What happens if I forget to take a dose?
If you miss a Glibenclamide dose, take it as soon as you remember it. However, skip the missed dose if the time to take the next dose is near. Don’t take extra medication or two doses near to each other to compensate for the missed dose.
What happens if I overdose?
Overdosing on Glibenclamide can lead to unpleasant outcomes like hypoglycemia. Seek emergency medical help or call the Doctor immetiately in case of an overdose. You may experience symptoms of severe hypoglycemia such as severe weakness, blurred vision, sweating, speech troubles, shaking, stomach ache, confusion, or seizure.
What should I avoid while taking Glibenclamide?
Avoid alcohol while taking Glibenclamide as it lowers blood sugar level thereby interfering with the medication. Also avoid unnecessary exposure to sunlight or tanning beds. Glibenclamide may increase the chances of sunburn greatly. Wear proper clothing and put a good sunscreen when out in sun.
Glibenclamide Side Effects
Stop taking Glibenclamide medication and seek emergency medical attention if you experience an allergic reaction to it like skin hives, swelling in face, lips, mouth or tongue, or breathing trouble.
You may also witness some serious side effects of Glibenclamide such as dark urine, clay colored stools, jaundice, nausea, stomach pain, low fever, pale skin, confusion, overall weakness, easy bruising or bleeding, purple or red spots underneath skin, headache, concentration troubles, memory problems, feeling unbalance, hallucinations, fainting, seizure, shallow breathing or difficulty in breathing that stops.
Glibenclamide use has some common and less serious side effects like mild nausea, heartburn, feeling full, joint or muscle pain, vision blurriness, or mild itching or skin rash.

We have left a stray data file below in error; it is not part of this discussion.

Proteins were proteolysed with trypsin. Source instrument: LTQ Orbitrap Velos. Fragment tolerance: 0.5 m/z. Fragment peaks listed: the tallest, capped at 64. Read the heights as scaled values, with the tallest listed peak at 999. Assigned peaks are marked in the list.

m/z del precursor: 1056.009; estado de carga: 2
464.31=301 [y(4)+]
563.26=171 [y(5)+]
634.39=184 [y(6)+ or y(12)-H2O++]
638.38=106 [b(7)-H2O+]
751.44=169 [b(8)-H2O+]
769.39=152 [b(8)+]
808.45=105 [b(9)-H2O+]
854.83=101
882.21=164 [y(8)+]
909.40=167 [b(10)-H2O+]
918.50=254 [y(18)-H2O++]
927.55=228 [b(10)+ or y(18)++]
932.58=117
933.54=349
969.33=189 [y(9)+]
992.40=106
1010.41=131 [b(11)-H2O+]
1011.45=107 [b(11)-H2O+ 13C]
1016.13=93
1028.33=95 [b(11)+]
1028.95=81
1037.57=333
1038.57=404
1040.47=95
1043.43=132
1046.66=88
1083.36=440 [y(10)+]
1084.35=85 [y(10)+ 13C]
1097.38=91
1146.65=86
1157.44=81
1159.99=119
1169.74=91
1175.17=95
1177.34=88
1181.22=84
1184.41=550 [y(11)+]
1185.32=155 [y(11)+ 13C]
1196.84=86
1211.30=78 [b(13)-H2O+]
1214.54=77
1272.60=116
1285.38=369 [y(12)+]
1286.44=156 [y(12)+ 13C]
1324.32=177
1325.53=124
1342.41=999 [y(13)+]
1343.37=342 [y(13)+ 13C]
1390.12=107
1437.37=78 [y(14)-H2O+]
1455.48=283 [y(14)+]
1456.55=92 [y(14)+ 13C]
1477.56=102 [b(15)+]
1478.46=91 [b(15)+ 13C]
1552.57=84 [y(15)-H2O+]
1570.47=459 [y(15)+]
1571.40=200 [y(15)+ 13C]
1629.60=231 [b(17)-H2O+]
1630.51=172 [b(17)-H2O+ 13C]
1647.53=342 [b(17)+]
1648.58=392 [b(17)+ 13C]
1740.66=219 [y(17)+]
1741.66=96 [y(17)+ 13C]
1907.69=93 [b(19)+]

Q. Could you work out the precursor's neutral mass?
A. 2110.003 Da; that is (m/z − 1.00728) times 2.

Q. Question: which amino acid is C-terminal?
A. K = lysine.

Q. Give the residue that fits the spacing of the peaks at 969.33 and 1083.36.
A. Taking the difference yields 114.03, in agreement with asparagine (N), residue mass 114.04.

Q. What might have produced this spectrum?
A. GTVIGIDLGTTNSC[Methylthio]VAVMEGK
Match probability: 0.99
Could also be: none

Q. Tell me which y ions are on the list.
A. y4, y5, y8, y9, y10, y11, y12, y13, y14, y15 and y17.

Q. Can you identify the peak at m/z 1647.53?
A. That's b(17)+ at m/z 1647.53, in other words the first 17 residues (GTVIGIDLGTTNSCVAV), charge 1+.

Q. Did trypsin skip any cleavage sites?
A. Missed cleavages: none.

These are not a complete set of side effects which you may experience due to Glibenclamide (Glybuvin) usage. There may be other side effects. Discuss about the side effects with your doctor.
Glibenclamide Dosing Information
Your doctor will fix your Glibenclamide dosage after a proper examination of your conditions. Dosage depends on a number of factors like seriousness of your condition, age, sex among a host of other factors. You must strictly and obediently follow your doctor’s advice for best results.
Interaction with other drugs
Some of the drugs which may interact with Glibenclamide are cyclosporine; a blood thinner such as warfarin; fluconazole; fluoxetine; rifampin; an ACE inhibitor such as enalapril, lisinopril,or ramipril; or some antibiotics like ciprofloxacin, levofloxacin, or others.
You may not notice low blood sugar or find it tough to figure out low blood sugar if you take these medications along with Glibenclamide: clonidine; albuterol; or beta blockers like atenolol, metoprolol, carvedilol, propranolol, and others.
You may get hyperglycemia (high blood sugar) if you take Glibeclamide with these medications: diuretics; isoniazid; steroids; birth control pills and other hormones; diet pills or medicines to treat asthma, colds or allergies; thyroid medicine; niacin; or phenothiazines.
You may get hypoglycemia (low blood sugar) if you take Glibenclamide with these medications: exenatide; some nonsteroidal anti-inflammatory drugs; aspirin or other salicylates; exenatide; sulfa drugs; a monoamine oxidase inhibitor; other oral diabetes medications like acarbose, metformin, miglitol, rosiglitazone or others.
These lists of drugs which can interact with Glibenclamide (Glybuvin) are non exhaustive and there may be other drugs which can interfere with this medication’s functioning thereby increasing or reducing its effects of lowering your blood sugar level. Let your doctor know about all medications you use, prescribed or OTC or herbal products beforehand for proper prescription. Don’t start a new medication without doctor’s advice.